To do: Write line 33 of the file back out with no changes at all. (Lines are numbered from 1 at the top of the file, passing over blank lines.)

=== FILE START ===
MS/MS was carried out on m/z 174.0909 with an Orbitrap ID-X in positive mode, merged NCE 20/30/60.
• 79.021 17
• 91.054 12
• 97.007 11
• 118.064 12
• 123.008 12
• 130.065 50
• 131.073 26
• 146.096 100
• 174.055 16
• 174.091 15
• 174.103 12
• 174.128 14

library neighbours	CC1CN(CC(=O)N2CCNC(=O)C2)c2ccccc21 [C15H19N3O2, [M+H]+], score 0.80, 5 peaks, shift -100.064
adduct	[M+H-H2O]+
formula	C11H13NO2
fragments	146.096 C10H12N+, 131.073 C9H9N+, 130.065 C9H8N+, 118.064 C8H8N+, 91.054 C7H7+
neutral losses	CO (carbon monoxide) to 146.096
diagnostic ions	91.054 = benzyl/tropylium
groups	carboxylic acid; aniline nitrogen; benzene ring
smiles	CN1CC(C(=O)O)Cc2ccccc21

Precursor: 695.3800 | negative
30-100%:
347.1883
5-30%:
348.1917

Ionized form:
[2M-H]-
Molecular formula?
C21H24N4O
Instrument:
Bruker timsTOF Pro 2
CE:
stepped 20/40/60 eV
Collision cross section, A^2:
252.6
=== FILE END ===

CE: